Sunday, July 14, 2024

News and Ideas Worth Sharing

HomeReal EstateHome & GardenTHE LAZY BERKSHIRE...

THE LAZY BERKSHIRE GARDENER: Week of June 13, 2024

Be lazy and take time to enjoy the flowers and the wildlife they support.

By mid-June, we have reached late spring. Gardeners are faced with pressure from pests and will likely be ready to take a rest from planting and enjoy harvesting instead.

Luckily, we have things to harvest. Garlic bulbs planted last fall will shortly, if they haven’t already, send up the curly stems of a garlic flower, called scapes. These intriguing stems should be cut back to the first leaf node to ensure that plant energy gets sent to the expanding bulb (your garlic cloves) underground. Luckily, the scapes are edible. Chop up for stir fry or puree and add to soups.

Healthy garlic bulbs will be sprouting flower stems or garlic scapes. Cut these back to a leaf node (at red mark for example) and enjoy the mild flavor by chopping up for a puree, pesto, or stir fry.

While this week has been cloudy and relatively cool, warm weather will sap the moisture from your soil quickly as the days get longer. The easiest way to have healthy plants is to provide regular water. Always water soil, not foliage. A water wand has a shutoff near the handle and extends your reach either down to plant level, across a bed, or up to reach into hanging baskets. I might spray off dirt, dust, or mulch that mars the leaf surface, but I focus the water primarily down onto the soil until it seeps into the surface. Then I will take another pass and wait for the water to seep in again. By watering soil, you reduce chances for fungal spread and moisture evaporation.

Easier to do while plants are small, water the soil instead of watering the foliage from overhead. You will reduce the chance of fungal diseases and reduce water loss from evaporation.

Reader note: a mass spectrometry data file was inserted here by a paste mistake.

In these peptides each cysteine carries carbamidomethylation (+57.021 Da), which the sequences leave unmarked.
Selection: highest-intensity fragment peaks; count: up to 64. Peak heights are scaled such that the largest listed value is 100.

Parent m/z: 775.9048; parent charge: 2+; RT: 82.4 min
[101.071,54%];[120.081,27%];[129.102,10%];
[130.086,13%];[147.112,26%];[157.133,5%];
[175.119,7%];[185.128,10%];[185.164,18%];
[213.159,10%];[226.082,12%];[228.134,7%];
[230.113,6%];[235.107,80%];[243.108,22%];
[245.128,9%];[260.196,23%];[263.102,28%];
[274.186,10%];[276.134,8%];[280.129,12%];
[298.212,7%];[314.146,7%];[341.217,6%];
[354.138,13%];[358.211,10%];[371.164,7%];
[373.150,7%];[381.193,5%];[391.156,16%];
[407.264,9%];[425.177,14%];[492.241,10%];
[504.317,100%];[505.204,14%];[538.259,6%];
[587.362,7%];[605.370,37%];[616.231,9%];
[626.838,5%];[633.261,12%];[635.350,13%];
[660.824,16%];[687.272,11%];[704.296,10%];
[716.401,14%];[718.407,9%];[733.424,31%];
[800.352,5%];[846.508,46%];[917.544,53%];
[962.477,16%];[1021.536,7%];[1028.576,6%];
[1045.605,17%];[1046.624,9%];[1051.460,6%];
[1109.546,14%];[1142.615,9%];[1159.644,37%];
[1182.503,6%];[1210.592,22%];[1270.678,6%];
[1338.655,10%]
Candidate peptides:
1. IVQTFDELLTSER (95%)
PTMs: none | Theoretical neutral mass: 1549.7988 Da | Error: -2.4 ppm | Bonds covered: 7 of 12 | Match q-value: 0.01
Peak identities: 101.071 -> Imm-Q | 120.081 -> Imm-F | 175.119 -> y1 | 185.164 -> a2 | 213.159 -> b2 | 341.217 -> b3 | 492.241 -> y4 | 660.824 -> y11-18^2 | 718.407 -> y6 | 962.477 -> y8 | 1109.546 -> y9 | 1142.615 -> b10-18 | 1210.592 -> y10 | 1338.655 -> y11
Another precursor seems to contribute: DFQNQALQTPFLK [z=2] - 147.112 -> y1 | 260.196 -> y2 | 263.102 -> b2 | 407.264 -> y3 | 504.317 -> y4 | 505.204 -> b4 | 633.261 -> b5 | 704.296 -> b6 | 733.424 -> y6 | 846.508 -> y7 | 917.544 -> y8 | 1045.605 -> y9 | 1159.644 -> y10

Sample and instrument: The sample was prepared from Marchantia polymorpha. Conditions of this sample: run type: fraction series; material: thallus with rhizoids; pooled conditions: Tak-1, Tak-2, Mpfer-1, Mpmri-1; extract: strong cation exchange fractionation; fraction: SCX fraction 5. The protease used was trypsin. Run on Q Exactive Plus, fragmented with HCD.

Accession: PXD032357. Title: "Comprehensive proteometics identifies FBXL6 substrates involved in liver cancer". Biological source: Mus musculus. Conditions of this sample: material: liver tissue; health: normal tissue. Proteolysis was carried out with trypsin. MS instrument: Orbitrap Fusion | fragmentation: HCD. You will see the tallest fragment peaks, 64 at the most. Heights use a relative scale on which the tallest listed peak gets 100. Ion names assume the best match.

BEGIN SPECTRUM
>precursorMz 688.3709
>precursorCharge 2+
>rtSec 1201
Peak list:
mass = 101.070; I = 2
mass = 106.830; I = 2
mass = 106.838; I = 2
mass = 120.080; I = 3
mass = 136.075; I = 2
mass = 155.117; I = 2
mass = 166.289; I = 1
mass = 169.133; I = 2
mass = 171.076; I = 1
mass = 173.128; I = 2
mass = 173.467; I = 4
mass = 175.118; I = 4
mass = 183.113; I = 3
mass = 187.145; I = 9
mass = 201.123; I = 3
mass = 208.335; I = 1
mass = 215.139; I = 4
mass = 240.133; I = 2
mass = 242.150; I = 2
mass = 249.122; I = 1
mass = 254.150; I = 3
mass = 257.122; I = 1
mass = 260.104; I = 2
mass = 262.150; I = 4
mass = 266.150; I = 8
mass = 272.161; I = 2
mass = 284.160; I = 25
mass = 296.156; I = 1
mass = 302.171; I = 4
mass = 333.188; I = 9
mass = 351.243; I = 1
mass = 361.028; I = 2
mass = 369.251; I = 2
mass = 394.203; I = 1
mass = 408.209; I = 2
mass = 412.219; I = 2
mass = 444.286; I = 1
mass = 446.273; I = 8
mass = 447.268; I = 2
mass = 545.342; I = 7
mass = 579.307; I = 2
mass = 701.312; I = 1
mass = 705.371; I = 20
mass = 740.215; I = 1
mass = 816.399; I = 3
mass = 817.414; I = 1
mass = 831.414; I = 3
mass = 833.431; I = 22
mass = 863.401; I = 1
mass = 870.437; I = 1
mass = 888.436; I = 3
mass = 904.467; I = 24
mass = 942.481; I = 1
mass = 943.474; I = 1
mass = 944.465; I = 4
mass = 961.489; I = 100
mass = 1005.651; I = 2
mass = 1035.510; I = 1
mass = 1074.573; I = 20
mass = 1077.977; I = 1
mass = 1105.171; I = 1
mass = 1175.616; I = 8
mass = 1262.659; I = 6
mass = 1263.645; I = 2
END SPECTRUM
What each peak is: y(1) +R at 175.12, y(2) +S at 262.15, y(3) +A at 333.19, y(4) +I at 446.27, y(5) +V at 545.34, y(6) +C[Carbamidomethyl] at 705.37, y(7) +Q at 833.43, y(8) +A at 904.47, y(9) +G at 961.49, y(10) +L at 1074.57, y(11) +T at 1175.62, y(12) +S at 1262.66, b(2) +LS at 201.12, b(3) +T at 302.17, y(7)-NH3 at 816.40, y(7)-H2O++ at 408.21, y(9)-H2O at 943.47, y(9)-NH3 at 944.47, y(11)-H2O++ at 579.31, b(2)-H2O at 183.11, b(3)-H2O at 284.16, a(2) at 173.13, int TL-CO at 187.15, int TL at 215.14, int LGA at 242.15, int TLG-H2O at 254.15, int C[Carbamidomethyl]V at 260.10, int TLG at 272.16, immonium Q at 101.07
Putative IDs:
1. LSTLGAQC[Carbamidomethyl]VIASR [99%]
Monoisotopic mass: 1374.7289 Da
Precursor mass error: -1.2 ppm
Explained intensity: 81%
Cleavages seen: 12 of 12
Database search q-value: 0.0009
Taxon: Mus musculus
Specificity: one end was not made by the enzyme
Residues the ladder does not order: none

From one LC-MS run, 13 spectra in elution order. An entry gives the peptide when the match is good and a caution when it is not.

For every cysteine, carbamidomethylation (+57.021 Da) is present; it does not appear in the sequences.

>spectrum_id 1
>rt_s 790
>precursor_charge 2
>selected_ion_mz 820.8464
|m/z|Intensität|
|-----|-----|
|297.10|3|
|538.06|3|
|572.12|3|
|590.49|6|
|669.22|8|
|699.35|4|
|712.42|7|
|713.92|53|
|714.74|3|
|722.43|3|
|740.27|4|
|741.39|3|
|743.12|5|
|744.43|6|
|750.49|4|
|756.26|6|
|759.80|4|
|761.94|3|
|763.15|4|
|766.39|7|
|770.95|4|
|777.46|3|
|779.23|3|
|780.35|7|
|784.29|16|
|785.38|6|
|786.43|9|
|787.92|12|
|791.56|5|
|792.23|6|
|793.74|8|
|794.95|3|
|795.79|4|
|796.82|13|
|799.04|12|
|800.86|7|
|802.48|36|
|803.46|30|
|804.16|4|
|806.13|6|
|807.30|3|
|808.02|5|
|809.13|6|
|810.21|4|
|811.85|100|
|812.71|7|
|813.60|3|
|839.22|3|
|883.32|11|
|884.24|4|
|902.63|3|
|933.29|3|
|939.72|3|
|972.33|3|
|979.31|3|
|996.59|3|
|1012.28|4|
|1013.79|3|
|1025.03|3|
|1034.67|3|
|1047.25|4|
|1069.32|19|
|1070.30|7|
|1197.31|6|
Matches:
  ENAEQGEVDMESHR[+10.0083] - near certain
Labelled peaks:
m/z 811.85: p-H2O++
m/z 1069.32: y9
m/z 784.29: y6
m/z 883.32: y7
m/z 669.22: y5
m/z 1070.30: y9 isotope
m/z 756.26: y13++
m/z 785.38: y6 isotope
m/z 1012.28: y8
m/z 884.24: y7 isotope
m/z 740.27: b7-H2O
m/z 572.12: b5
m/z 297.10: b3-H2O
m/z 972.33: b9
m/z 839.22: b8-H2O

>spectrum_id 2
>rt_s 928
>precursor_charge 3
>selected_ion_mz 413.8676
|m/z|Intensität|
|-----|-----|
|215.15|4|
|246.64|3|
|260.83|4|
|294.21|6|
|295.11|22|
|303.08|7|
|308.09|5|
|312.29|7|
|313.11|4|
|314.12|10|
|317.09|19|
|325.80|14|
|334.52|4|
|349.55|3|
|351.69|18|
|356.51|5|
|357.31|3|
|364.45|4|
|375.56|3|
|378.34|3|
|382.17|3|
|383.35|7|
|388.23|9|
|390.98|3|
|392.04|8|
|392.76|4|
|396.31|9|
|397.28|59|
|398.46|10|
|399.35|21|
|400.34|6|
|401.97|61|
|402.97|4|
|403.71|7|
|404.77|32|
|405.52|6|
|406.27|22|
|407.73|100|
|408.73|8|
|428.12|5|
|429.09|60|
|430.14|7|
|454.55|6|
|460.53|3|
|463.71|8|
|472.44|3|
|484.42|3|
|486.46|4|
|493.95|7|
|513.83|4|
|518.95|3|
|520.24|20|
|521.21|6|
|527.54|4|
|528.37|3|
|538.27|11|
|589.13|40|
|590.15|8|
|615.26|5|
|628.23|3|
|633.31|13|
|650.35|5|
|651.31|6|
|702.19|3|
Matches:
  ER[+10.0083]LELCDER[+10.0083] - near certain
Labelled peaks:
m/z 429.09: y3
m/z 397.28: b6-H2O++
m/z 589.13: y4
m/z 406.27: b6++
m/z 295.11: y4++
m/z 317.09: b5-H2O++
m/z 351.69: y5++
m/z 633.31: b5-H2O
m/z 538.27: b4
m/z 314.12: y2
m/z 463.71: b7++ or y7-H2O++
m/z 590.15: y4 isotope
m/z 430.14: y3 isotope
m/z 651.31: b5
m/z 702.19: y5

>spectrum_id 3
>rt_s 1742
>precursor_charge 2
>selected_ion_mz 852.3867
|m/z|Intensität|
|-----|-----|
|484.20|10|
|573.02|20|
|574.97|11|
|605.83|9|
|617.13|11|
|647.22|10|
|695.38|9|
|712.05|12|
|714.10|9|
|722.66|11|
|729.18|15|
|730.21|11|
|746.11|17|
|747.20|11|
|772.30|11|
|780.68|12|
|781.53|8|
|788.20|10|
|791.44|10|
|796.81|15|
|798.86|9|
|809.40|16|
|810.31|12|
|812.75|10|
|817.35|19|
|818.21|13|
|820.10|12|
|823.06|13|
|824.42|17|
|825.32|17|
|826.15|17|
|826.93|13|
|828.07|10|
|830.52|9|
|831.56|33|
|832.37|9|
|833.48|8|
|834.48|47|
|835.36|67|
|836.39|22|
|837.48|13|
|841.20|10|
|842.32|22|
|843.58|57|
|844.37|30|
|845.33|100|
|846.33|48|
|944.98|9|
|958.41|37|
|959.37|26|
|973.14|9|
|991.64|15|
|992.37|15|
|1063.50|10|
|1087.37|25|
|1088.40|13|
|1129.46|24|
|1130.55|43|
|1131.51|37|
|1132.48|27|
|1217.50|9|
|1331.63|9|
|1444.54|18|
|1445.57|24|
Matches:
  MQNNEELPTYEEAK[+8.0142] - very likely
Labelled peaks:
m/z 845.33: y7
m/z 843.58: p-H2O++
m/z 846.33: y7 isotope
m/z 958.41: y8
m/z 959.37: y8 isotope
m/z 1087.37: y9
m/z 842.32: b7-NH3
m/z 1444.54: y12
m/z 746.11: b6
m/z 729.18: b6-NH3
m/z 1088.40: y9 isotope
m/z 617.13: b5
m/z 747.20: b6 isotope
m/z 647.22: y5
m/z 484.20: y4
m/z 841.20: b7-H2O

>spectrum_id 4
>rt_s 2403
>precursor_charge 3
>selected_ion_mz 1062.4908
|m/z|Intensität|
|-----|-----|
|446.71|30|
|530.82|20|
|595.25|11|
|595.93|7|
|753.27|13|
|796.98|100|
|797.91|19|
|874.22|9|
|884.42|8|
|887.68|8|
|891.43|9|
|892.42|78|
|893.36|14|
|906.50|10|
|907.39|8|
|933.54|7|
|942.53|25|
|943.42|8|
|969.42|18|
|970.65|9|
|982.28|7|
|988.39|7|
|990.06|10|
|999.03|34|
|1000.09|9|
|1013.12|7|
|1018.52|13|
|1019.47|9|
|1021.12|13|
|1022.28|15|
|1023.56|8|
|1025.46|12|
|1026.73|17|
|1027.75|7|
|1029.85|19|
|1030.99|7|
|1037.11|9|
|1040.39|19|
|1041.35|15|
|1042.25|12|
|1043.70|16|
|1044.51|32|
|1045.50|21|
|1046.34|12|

If you are like me, you spot a new plant or a pretty combination and you want to tuck it into your garden somewhere. Just remember, new plants under trees need extra water to compete with established tree roots. In general, a new perennial, shrub, or tree will take extra attention when surrounded by more established plants.

Plants in bloom need to produce a high amount of food to maintain healthy growth. For example, apply slow-release fertilizer around roses now to help the plant fight pests and continue growing while flowering. Plants grow vigorously now. Visit your climbing roses, hydrangea, clematis, and other vines to wrap them around your trellis or tie to supports depending on the plant. Ties should be loose enough to accommodate thickening stems but strong enough to still support the growth.

The Lazy Berkshire Gardener’s favorite food to grow is more of a category: herbs. Herbs don’t need much attention. Most herbs are weeds (highly adaptable survivors) that have been selected for their ability to enhance our food. They don’t need rich soil, and they don’t need mulch. Quick-draining soil and warm sunshine are usually best.